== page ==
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Ivan Fedorovich Nikishov (also Nikishev) (Russian: Иван Фёдорович Никишов; 1894 – August 5, 1956) was a Soviet NKVD Lieutenant General and director of Dalstroy.



Nikishov was born in 1894 the son of a peasant in Varkino, in the Saratov Governorate of the Russian Empire (now Volgograd Oblast). He joined the Communist Party in 1919.[1] He entered a career in the NKVD and became its head for Azerbaijan in 1937, where he directed the purges. In 1938 and 1939 he was the head of the NKVD at Khabarovsk.[2]

In 1940 Nikishov was appointed director of the Dalstroy organization.[2] At Magadan he divorced his wife and married the commandant of the women's camp, Alexandra Gridassova (rus.). The couple established a life of luxury in the Siberian wilderness replete with servants, cooks, chauffeurs, and a cultural brigade for entertainment.[3] Nikishov increased the gold production from the Kolyma mines. His difficulties in securing supplies for his operation were solved when the Lend-Lease program went into effect; he could divert cargo delivered to Magadan for services in the Gulag.[4] Ships of the Dalstroy fleet were sent to the United States for overhaul and repair for their duty to transport prisoners to the Gulag.[5] In 1944, Nikishov and NKVD general Goglidze were successful in presenting to the impressionable Henry A. Wallace, the American Vice President, a sanitized version of the Dalstroy enterprise.[6] On 20 January 1944, he was awarded the title Hero of Socialist Labour for increasing the production of raw materials in Dalstroy.[7]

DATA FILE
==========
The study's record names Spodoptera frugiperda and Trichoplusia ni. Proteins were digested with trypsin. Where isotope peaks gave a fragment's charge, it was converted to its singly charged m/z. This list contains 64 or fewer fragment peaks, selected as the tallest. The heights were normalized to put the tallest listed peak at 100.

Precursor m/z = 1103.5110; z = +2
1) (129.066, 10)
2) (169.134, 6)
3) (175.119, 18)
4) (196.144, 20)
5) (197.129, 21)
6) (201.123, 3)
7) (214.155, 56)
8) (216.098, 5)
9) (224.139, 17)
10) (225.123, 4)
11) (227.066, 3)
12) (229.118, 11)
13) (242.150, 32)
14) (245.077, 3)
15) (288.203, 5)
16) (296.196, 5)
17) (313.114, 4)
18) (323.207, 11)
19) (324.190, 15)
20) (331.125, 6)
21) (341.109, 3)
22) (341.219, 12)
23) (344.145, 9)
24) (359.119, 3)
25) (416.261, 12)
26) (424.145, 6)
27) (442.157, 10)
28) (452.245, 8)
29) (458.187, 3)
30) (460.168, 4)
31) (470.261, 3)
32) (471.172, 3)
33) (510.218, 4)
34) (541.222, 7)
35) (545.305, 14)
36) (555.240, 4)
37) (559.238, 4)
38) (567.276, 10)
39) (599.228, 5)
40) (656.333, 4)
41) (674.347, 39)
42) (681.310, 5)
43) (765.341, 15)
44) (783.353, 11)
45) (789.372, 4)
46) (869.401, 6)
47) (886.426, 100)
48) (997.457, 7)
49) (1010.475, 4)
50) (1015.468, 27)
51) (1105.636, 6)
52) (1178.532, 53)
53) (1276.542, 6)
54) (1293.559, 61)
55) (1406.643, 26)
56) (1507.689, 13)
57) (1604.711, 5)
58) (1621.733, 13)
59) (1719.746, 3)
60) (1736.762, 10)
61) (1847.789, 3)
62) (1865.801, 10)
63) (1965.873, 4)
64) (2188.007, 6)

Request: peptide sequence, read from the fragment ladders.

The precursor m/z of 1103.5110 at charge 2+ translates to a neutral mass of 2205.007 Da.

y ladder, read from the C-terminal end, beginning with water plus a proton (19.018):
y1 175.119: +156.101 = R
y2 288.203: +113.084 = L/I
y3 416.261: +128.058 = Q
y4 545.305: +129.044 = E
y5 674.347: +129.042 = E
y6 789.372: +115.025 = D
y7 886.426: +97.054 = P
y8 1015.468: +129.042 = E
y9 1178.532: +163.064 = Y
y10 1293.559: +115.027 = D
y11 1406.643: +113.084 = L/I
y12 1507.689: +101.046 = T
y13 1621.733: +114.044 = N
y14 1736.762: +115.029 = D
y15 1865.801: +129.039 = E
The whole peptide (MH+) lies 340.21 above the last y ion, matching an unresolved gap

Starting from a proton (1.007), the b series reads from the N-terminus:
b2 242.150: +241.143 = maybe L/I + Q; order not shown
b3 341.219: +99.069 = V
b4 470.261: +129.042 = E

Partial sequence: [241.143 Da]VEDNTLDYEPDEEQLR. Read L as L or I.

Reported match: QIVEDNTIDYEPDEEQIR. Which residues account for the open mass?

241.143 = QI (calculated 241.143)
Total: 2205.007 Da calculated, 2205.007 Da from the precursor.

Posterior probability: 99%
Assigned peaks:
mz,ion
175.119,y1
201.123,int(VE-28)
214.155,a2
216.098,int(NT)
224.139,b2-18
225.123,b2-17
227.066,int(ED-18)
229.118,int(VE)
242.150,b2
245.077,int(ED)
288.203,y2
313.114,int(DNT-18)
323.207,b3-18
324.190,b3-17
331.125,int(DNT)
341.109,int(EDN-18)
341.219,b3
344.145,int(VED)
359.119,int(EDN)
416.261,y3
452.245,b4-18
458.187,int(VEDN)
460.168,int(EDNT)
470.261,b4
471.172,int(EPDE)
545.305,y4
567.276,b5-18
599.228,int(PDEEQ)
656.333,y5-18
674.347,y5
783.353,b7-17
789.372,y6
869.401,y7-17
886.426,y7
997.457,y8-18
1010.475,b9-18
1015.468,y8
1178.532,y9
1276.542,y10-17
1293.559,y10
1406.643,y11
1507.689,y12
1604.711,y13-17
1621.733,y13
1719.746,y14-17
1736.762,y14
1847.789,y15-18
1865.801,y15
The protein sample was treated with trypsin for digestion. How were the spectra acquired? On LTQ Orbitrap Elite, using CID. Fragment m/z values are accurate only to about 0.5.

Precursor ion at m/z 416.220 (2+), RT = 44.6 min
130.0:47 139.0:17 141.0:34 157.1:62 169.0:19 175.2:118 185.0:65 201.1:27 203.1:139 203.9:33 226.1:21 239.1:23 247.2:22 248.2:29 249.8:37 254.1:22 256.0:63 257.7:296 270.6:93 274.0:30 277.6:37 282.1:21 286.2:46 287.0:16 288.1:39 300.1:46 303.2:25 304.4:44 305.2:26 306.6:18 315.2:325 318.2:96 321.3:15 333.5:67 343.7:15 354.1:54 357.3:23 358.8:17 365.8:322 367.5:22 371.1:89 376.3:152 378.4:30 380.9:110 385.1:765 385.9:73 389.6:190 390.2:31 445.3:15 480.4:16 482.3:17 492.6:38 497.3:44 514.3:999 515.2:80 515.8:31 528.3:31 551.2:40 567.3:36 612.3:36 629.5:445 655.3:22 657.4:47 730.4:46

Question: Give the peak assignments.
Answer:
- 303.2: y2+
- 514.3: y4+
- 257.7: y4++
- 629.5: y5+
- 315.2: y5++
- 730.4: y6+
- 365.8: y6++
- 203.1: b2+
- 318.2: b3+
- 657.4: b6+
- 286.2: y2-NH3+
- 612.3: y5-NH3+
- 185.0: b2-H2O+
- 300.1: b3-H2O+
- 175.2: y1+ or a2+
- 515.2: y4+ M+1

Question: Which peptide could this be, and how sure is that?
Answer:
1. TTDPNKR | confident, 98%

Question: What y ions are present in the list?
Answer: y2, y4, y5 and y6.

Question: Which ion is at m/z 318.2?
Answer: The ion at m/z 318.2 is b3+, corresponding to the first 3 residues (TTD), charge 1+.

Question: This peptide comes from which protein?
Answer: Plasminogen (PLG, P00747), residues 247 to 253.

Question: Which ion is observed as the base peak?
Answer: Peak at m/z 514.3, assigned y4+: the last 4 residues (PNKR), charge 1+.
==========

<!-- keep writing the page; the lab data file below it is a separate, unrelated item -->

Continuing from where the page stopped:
Investigations for abuse of state funds and debauchery were initiated and he retired in 1948.[8] He died in his bath in 1956.[8]

Nikishov was a candidate member of the Central Committee of the Communist Party of the Soviet Union from 1939 to 1952.[2]



  1. ^ Tzouliadis (2008), pp. 379–380
  2. ^ a b c Ukraine 33 list of Soviet Communists
  3. ^ Blum (1959), pp. 69–70
  4. ^ Tzouliadis (2008), pp. 207–208
  5. ^ Bollinger (2003), pp. 60–61, 89
  6. ^ Tzouliadis (2008), pp. 219–225
  7. ^ "Ivan Nikishov". (in Russian).
  8. ^ a b Tzouliadis (2008), p. 320


  • Blum, John Morton (1959). Years of Crisis, 1928–1938. From the Morgenthau Diaries. 1. Houghton Mifflin.
  • Bollinger, Martin J. (2003). Stalin's Slave Ships: Kolyma, the Gulag Fleet, and the Role of the West. Praeger. ISBN 9780275981006.
  • Tzouliadis, Tim (2008). The Forsaken. Penguin. ISBN 978-1-59420-168-4.